The onscreen display is another shortcoming of the player. The setup screen is great: You can effortlessly navigate between the five main categories of the setup menu--picture, audio, language, Ethernet, and general--and their respective submenus. The display can be toggled between any one of three skins for a degree of customization. And those interface niceties are only the hardware-specific ones; individual HD DVD discs have the potential for much more animated and interactive menus and overlays than standard DVDs (see Features for more details). The problem is that the player lacks any other sort of onscreen displays or prompts. For instance, toggling between audio soundtracks (with the remote's Audio button) gives no feedback--either onscreen or on the machine's front-panel display. Similarly, there's no splash-screen when disc playback is stopped; it sounds innocuous enough, but displays connected via HDMI will often start wigging out from the resulting loss of the "handshake signal." HD DVD is essentially DVD 2.0, and like any good big-budget sequel, the new format manages to combine some impressive new special effects without straying too far from the familiar narrative that we've come to expect. The native resolution of standard DVDs maxed out at 720x480, and compared to VHS and even regular analog TV, that was quite impressive. But HD DVD discs can store video with native resolution of as much as 1,920x1,080--as much as six times the detail potential of the standard DVD. Moreover, HD DVD discs can also store new super-high-resolution digital audio formats specifically designed to take advantage of the discs' extra capacity (15GB to 30GB, compared to 4.7GB to 8.5GB for standard DVD). These Dolby True HD, Dolby Digital Plus, and DTS-HD soundtracks offer improved bit rates, lossless compression, and as many as 7.1 channels of discrete audio tracks, providing the potential for much more realistic and lifelike sound than DVD's Dolby Digital and DTS tracks.
In addition to taking audio and video to the next level, HD DVD even has the potential to one-up the interactivity offerings and special features that distinguished DVDs from their linear VHS predecessors. For instance, instead of just the familiar director's commentary, HD DVD allows translucent menus and superimposed video to appear over the film itself while it's still running; you could, for instance, see the actors and filmmakers reacting to the movie in real time or see a before-and-after comparison on how a stunt or a special-effects sequence was composed. That offers the possibility for more contextual "making of" featurettes that can be viewed without having to stop the movie, jump back to a main menu, then drill down to a related special feature.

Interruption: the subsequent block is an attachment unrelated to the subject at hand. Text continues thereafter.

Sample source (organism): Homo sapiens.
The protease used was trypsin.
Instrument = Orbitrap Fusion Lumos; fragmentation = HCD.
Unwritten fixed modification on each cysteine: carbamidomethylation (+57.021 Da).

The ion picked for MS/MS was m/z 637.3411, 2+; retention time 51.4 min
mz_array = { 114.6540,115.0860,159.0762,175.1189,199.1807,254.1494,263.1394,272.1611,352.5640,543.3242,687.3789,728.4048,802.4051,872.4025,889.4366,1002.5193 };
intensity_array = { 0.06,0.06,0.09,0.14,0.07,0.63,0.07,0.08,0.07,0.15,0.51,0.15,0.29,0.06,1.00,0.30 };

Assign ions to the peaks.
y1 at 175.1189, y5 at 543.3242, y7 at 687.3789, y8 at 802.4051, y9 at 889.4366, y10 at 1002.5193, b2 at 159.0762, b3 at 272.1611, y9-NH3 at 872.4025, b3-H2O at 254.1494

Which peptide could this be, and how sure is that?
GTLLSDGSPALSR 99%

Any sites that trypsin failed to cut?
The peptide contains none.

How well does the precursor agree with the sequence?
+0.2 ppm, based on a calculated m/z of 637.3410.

Now that we've told you just how great HD DVD can be, it's time to pile on the caveats. As with DVD, the format's theoretical potential is limited by the quality of the software that's available for it--and the HD DVD roster is certain to be anemic for many months to come: The format launched with just four titles on day one--Warner's The Last Samurai, Phantom of the Opera, and Million Dollar Baby and Universal's Serenity--and a handful of others (including Apollo 13, The Bourne Supremacy, Unforgiven, and Lethal Weapon) have dribbled out in the weeks since. But very few of the titles currently available feature the bells and whistles that Toshiba has promised.
Similarly, HD DVD's vaunted increase in visual and audio fidelity comes with a few buts. Despite the fact that the format supports HD resolutions of up to 1080p, the first wave of hardware--including the Toshiba HD-A1, HD-D1 and HD-XA1, as well as the RCA HDV5000--can output only as high as 1080i. That's not such a big deal, however, since the difference between 1080i and 1080p sources is very difficult to discern on-screen, even with the most cutting-edge hardware.
Another video "gotcha," and one that HD DVD shares with Blu-ray, is analog downconversion. When linked via an all-digital HDMI connector, HD DVDs can be displayed at high-def resolution (720p or 1080i). But to prevent the possibility of pirates making a perfect high-def copy, studios can encode their discs with an image-constraint token (ICT), a software flag that can be activated at the discretion of the movie studio publishing the disc. When activated, it tells the player to downconvert its output resolution to 960x540 when played through the analog component-video outputs, which lack the robust digital copy-protection of HDMI. The result: anyone with an older HDTV--one that lacks an HDMI or HDCP-compatible DVI connection--can lose as much as 75 percent of the maximum possible HD DVD resolution at the whim of the studio executives. Audio capabilities are similarly curtailed from their theoretical potential, although--as with the 1080p issue--the culprit here is more technical than political (more on that in the Performance section). Thankfully, the image-constraint token remains more a threat than an actuality--it apparently has yet to be implemented on any HD DVDs yet released--but it remains an issue worthy of consideration for anyone with an older HDTV.